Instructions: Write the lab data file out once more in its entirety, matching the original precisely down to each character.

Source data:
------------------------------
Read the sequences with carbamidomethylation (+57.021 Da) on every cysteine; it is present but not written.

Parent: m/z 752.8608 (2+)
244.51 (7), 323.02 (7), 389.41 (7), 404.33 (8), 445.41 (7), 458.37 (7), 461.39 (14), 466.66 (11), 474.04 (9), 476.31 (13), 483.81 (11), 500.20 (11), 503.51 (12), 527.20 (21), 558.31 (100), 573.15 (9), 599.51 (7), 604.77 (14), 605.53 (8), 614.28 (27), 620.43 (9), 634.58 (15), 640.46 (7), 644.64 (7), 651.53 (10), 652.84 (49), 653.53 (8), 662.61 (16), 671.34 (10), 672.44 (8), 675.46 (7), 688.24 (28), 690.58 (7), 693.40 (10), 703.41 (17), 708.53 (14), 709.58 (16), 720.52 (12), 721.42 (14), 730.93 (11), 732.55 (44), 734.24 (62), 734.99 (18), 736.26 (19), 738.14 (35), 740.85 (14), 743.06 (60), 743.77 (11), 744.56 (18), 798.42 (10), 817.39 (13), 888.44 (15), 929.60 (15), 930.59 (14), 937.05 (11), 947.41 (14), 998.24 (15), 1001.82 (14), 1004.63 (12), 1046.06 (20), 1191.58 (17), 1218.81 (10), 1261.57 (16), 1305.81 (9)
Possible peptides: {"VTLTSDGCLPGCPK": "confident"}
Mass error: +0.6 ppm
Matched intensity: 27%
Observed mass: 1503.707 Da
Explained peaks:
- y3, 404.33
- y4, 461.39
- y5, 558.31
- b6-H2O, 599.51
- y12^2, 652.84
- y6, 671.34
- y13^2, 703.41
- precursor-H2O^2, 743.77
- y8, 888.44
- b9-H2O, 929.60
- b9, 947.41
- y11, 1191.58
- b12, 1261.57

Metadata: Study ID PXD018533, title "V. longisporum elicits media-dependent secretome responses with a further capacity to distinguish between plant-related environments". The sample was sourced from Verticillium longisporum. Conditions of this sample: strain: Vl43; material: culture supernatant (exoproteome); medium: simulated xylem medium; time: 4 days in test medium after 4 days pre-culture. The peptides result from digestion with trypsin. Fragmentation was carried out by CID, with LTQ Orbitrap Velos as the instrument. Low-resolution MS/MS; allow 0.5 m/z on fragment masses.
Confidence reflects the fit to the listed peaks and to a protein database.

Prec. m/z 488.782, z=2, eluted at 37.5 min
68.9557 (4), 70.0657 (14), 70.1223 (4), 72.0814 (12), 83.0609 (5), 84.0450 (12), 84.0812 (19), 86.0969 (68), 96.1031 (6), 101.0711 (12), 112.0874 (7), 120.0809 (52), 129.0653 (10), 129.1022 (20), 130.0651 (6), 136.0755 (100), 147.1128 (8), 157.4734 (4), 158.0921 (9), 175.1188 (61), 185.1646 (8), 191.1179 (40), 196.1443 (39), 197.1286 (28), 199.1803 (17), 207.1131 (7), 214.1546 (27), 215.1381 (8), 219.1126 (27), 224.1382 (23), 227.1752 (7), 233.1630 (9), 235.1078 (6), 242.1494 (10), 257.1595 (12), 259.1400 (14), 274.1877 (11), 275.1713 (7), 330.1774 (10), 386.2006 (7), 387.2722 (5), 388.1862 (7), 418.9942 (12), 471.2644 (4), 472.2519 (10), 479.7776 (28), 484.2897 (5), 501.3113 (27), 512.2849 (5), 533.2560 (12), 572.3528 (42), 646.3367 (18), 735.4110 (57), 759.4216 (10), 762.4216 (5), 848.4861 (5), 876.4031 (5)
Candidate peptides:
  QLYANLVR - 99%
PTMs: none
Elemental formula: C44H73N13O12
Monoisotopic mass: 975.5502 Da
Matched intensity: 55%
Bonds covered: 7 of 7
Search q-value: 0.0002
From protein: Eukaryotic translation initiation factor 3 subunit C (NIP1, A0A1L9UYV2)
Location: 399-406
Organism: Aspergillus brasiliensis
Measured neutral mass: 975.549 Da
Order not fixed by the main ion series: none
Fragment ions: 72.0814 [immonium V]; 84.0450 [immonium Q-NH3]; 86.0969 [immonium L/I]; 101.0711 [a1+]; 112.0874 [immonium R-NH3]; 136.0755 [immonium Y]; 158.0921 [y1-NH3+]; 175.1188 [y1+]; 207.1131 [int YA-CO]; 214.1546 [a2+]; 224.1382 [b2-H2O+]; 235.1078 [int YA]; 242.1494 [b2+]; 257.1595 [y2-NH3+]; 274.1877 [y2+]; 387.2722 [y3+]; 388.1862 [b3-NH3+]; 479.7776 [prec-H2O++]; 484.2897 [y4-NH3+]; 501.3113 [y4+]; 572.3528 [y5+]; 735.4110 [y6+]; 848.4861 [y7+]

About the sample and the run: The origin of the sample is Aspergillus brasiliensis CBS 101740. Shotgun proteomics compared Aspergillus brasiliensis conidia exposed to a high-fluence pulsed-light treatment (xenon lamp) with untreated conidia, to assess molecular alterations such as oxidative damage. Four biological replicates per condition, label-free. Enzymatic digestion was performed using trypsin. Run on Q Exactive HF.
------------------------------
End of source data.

Read the sequences with carbamidomethylation (+57.021 Da) on every cysteine; it is present but not written.

Parent: m/z 752.8608 (2+)
244.51 (7), 323.02 (7), 389.41 (7), 404.33 (8), 445.41 (7), 458.37 (7), 461.39 (14), 466.66 (11), 474.04 (9), 476.31 (13), 483.81 (11), 500.20 (11), 503.51 (12), 527.20 (21), 558.31 (100), 573.15 (9), 599.51 (7), 604.77 (14), 605.53 (8), 614.28 (27), 620.43 (9), 634.58 (15), 640.46 (7), 644.64 (7), 651.53 (10), 652.84 (49), 653.53 (8), 662.61 (16), 671.34 (10), 672.44 (8), 675.46 (7), 688.24 (28), 690.58 (7), 693.40 (10), 703.41 (17), 708.53 (14), 709.58 (16), 720.52 (12), 721.42 (14), 730.93 (11), 732.55 (44), 734.24 (62), 734.99 (18), 736.26 (19), 738.14 (35), 740.85 (14), 743.06 (60), 743.77 (11), 744.56 (18), 798.42 (10), 817.39 (13), 888.44 (15), 929.60 (15), 930.59 (14), 937.05 (11), 947.41 (14), 998.24 (15), 1001.82 (14), 1004.63 (12), 1046.06 (20), 1191.58 (17), 1218.81 (10), 1261.57 (16), 1305.81 (9)
Possible peptides: {"VTLTSDGCLPGCPK": "confident"}
Mass error: +0.6 ppm
Matched intensity: 27%
Observed mass: 1503.707 Da
Explained peaks:
- y3, 404.33
- y4, 461.39
- y5, 558.31
- b6-H2O, 599.51
- y12^2, 652.84
- y6, 671.34
- y13^2, 703.41
- precursor-H2O^2, 743.77
- y8, 888.44
- b9-H2O, 929.60
- b9, 947.41
- y11, 1191.58
- b12, 1261.57

Metadata: Study ID PXD018533, title "V. longisporum elicits media-dependent secretome responses with a further capacity to distinguish between plant-related environments". The sample was sourced from Verticillium longisporum. Conditions of this sample: strain: Vl43; material: culture supernatant (exoproteome); medium: simulated xylem medium; time: 4 days in test medium after 4 days pre-culture. The peptides result from digestion with trypsin. Fragmentation was carried out by CID, with LTQ Orbitrap Velos as the instrument. Low-resolution MS/MS; allow 0.5 m/z on fragment masses.
Confidence reflects the fit to the listed peaks and to a protein database.

Prec. m/z 488.782, z=2, eluted at 37.5 min
68.9557 (4), 70.0657 (14), 70.1223 (4), 72.0814 (12), 83.0609 (5), 84.0450 (12), 84.0812 (19), 86.0969 (68), 96.1031 (6), 101.0711 (12), 112.0874 (7), 120.0809 (52), 129.0653 (10), 129.1022 (20), 130.0651 (6), 136.0755 (100), 147.1128 (8), 157.4734 (4), 158.0921 (9), 175.1188 (61), 185.1646 (8), 191.1179 (40), 196.1443 (39), 197.1286 (28), 199.1803 (17), 207.1131 (7), 214.1546 (27), 215.1381 (8), 219.1126 (27), 224.1382 (23), 227.1752 (7), 233.1630 (9), 235.1078 (6), 242.1494 (10), 257.1595 (12), 259.1400 (14), 274.1877 (11), 275.1713 (7), 330.1774 (10), 386.2006 (7), 387.2722 (5), 388.1862 (7), 418.9942 (12), 471.2644 (4), 472.2519 (10), 479.7776 (28), 484.2897 (5), 501.3113 (27), 512.2849 (5), 533.2560 (12), 572.3528 (42), 646.3367 (18), 735.4110 (57), 759.4216 (10), 762.4216 (5), 848.4861 (5), 876.4031 (5)
Candidate peptides:
  QLYANLVR - 99%
PTMs: none
Elemental formula: C44H73N13O12
Monoisotopic mass: 975.5502 Da
Matched intensity: 55%
Bonds covered: 7 of 7
Search q-value: 0.0002
From protein: Eukaryotic translation initiation factor 3 subunit C (NIP1, A0A1L9UYV2)
Location: 399-406
Organism: Aspergillus brasiliensis
Measured neutral mass: 975.549 Da
Order not fixed by the main ion series: none
Fragment ions: 72.0814 [immonium V]; 84.0450 [immonium Q-NH3]; 86.0969 [immonium L/I]; 101.0711 [a1+]; 112.0874 [immonium R-NH3]; 136.0755 [immonium Y]; 158.0921 [y1-NH3+]; 175.1188 [y1+]; 207.1131 [int YA-CO]; 214.1546 [a2+]; 224.1382 [b2-H2O+]; 235.1078 [int YA]; 242.1494 [b2+]; 257.1595 [y2-NH3+]; 274.1877 [y2+]; 387.2722 [y3+]; 388.1862 [b3-NH3+]; 479.7776 [prec-H2O++]; 484.2897 [y4-NH3+]; 501.3113 [y4+]; 572.3528 [y5+]; 735.4110 [y6+]; 848.4861 [y7+]

About the sample and the run: The origin of the sample is Aspergillus brasiliensis CBS 101740. Shotgun proteomics compared Aspergillus brasiliensis conidia exposed to a high-fluence pulsed-light treatment (xenon lamp) with untreated conidia, to assess molecular alterations such as oxidative damage. Four biological replicates per condition, label-free. Enzymatic digestion was performed using trypsin. Run on Q Exactive HF.